Art and Photography
A recent conversation with a photographic colleague brought up an interesting topic. What do you see as art in your photography? My answer was everything. How did I come to this conclusion? The photography medium has been described as documentary, but I beg to differ.
A few years ago I was lucky enough to become acquainted with an artist who helped me shape my way of looking at my craft. He asked me once where I saw art in the world and I listed a few examples, to which he said yes, you are right, then he corrected me by saying art was everywhere and in everything. A bold statement, I thought. As he explained his point of view I realized how right he was. Art is all around us, only to be seen and drawn out by the artist. I started looking at my photography in a very different way. Nature photography took on a whole new meaning to me, as well as my studio work. Let me put a few examples in front of you to explain further.
Art in nature:
A simple photograph of a waterfall in Ohio, The color harmony and framing of the subject by the trees is created by nature. All I did to bring out the art in this image was pick a point of view and angle that accented what was already there. By the way, to get the full impact of what I am explaining, please view these images in their full version.
this image is cropped vertical and definitely needs to be viewed in full version. The image, when viewed as a photograph instead of art is ordinary, but please look deeper. Find the eerie image of a distorted face in the tree. A spooky image with a mewing that goes deeper with a more subjective viewing.
A leaf on a log, nothing spectacular, but think of the contrast of the two, both dead and rotting and both from the same source. Two different textures contrasting each other. Add to that the question what is holding the leaf on the log? As you think about the image and look deeper a new meaning will come to you.
A plant next to a river. A small plant and a very large river. Consider the struggle of the pant not to be washed away, holding onto its life by a tiny root system, battling to hold its ground while the river waves ad current work to dislodge it.
Art with people in nature:
Pleasing enough, relaxing, almost makes you wish you were there. An early morning sunrise image that explores feelings more than situations. Look at the image and imagine the sounds of the surf, the smell of the salt air and the majesty of a sunrise at the golden hour over the Atlantic. Are you seeing a pattern yet?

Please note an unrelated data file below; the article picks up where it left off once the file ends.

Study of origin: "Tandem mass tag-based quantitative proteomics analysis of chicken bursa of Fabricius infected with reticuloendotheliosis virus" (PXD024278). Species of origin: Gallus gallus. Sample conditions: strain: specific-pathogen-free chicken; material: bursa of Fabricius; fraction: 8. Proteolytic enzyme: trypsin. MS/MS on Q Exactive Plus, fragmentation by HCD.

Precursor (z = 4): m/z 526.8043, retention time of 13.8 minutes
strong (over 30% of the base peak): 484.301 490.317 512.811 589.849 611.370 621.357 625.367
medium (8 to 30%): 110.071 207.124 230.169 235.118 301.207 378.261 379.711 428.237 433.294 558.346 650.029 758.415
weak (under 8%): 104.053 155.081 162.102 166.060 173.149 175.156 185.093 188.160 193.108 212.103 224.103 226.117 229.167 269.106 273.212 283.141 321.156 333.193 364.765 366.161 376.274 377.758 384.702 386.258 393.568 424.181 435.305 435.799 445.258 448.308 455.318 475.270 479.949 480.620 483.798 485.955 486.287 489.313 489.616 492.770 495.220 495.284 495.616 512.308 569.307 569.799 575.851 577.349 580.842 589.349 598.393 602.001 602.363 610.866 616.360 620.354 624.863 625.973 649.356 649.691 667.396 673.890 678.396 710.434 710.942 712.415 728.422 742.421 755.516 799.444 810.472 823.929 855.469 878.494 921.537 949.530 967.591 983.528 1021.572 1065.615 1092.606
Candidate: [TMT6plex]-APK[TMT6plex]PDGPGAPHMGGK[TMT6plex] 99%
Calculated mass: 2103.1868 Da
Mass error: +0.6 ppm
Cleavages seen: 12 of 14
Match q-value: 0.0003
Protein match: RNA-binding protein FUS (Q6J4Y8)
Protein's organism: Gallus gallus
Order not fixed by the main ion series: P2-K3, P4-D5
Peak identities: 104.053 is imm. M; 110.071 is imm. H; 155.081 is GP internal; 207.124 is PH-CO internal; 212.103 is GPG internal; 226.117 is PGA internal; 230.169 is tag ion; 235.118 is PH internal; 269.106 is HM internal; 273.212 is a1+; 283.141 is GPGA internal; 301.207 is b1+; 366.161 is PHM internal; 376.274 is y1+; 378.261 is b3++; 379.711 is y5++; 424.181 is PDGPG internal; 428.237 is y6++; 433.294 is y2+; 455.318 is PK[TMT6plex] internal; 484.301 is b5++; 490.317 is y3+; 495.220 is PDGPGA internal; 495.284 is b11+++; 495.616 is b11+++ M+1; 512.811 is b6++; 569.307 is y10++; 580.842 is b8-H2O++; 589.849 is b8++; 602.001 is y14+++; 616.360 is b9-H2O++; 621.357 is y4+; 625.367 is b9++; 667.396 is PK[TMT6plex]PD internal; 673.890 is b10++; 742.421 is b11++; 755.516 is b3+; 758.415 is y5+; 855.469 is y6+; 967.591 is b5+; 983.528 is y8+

Man made art:
A must see in the full version. A carnival ride against an ominous sky makes for an eerie feeling. Maybe a haunted ride or a scene from a horror movie. Imagination creates the art in the image.
A vertical image, Please view in full. Architecture at its grandest. A small chapel in front of a cathedral. The art is in the grandeur of the on building while the smaller, more ornate building holds its own. It takes some thought to look deeper, but the elements of art are in the image.
This gravestone tells an amazing story. The stone carving of a woman draped over and weeping over her husband's grave. Feel the emotions of her grief. Look into the wide open eyes and imagine the terror she feels as the only thing that keeps her from being homeless in a very hard world now lays cold in the grave. This grave is 150 years old so you have to take yourself back in time to understand the image. Add the fact that someone still remembers her and her family as evident by the flowers on the headstone.
Studio image of music and a conductor's baton. Self explanatory. Art in music, with art in photography. The conductor's baton implies interpretation, which is what this article is all about. You see what you want to in any image or piece of art. It is completely subjective. My friend the artist never titles his art for fear it will influence the observer in his interpretation, limiting the art. He feels art has no limit and should never be influenced by suggestions of what to look for in the piece. He is right in many ways. Everyone sees something different in his art. Photography is the same.
I challenge you to study your work and look for what you are projecting as the meaning in your work. View it more deeply and with more passion. Imagine the story behind the work and you will create a more meaningful experience for the viewer.
Good luck with your next creation in this wonderful, artistic medium!
Photo credits: David Coleman.